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A Citizen as a Slave of the State? by Melina Tamiolaki

In Europe, government, history, philosophy, politics, society on April 24, 2013 at 07:24

From: A Citizen as a Slave of the State? Oligarchic Perceptions of Democracy in Xenophon by Melina Tamiolaki, Greek, Roman and Byzantine Studies, http://grbs.library.duke.edu/index

One of the criticisms leveled at the Athenian democratic constitution, though not so prominent in comparison with other criticisms, was that it imposed
burdensome obligations to its wealthy citizens. The most important among these obligations were the liturgies—the choregia and the trierarchia—and the eisphora. The attitude of the wealthy towards these obligations was ambivalent: on the one hand, these services constituted a source of prestige and glory and confirmed their high status (especially the choregia, which had a strong public and performative aspect). On the other, they also aroused complaints, since they fostered the impression that the city exploited its wealthy citizens financially. These complaints were institutionalized in ancient Athens: Attic oratory provides rich evidence about the procedure of the antidosis, by which a wealthy citizen could avoid a liturgy by indicating a wealthier one, and hence more suitable, to undertake it.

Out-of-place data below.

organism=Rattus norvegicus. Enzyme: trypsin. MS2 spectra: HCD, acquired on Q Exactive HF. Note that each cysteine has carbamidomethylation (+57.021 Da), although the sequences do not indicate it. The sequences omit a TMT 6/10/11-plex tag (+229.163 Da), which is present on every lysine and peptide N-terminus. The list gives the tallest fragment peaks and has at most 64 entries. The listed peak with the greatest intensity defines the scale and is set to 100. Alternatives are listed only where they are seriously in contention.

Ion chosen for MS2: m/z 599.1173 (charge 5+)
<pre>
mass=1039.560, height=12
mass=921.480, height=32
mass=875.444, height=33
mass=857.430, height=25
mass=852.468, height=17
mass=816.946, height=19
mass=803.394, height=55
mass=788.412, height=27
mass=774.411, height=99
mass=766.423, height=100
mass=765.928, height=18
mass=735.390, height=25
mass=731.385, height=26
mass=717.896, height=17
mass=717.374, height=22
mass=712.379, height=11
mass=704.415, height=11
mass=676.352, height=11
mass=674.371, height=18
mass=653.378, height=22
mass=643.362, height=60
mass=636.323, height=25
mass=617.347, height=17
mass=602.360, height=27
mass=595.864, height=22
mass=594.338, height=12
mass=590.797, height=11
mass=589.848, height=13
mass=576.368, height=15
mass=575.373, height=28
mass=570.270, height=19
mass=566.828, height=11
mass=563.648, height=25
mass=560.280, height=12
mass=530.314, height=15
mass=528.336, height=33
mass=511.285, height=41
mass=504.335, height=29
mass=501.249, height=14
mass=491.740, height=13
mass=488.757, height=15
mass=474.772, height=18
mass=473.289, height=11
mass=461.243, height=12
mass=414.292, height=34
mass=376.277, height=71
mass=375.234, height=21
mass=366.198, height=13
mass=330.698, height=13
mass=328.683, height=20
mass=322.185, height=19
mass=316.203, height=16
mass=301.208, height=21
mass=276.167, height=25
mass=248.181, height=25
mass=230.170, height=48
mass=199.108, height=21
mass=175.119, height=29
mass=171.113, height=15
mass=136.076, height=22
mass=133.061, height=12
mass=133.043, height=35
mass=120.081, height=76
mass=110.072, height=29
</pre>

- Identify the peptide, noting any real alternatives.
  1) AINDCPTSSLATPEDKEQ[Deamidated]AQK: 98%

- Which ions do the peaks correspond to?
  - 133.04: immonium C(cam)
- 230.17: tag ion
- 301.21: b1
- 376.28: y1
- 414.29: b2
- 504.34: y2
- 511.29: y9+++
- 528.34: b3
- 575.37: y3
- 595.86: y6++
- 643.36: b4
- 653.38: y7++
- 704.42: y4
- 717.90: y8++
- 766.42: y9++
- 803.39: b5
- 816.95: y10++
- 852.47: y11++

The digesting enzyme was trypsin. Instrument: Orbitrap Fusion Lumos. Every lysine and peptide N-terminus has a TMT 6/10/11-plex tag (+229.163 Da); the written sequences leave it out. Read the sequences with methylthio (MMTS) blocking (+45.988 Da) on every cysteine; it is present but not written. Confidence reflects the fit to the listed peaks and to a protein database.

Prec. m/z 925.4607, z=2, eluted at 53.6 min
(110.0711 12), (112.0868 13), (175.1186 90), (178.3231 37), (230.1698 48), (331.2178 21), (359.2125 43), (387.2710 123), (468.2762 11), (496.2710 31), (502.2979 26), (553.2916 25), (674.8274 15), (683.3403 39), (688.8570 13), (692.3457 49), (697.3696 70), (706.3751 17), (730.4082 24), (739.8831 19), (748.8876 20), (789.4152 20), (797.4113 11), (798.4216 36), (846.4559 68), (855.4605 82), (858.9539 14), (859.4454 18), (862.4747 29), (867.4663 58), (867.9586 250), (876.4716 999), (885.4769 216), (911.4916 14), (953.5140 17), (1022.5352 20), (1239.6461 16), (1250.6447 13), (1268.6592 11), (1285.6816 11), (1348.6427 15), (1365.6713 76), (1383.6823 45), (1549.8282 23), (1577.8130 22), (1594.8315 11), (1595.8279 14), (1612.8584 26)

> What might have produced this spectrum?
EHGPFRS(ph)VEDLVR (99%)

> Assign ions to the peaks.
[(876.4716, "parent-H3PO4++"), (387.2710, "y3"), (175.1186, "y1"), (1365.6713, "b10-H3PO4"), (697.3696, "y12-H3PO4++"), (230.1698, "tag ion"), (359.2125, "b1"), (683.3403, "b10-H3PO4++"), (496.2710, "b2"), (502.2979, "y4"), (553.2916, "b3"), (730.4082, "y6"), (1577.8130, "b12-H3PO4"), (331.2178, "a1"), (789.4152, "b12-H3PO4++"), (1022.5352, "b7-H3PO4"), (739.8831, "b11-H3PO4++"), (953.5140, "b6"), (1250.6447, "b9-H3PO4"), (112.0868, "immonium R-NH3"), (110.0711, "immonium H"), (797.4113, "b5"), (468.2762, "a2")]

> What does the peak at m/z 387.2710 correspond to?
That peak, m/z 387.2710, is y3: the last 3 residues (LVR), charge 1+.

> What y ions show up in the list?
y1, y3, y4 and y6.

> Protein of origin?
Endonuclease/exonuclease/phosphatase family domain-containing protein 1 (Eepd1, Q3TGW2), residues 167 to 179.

… Charmides, a wealthy Athenian citizen, explains why, in his opinion, being poor secures a more peaceful life than being rich. More provocatively, he claims that by being poor, he resembles a tyrant, because he is absolutely free, whereas before he was clearly a slave:
“Your turn, Charmides,” said Callias, “to say why you take pride in poverty.” “Well,” he said, “there is agreement as fol lows, that it is better to be brave than fearful, to be free than a slave, to receive attentions than give them, and to be trusted by one’s country than distrusted. Now when I was a rich man inthis town, first of all I was fearful that people might break into my house and take my property and do me some personal hurt..”

Read the essay

Reposted with permission from: Greek, Roman and Byzantine Studies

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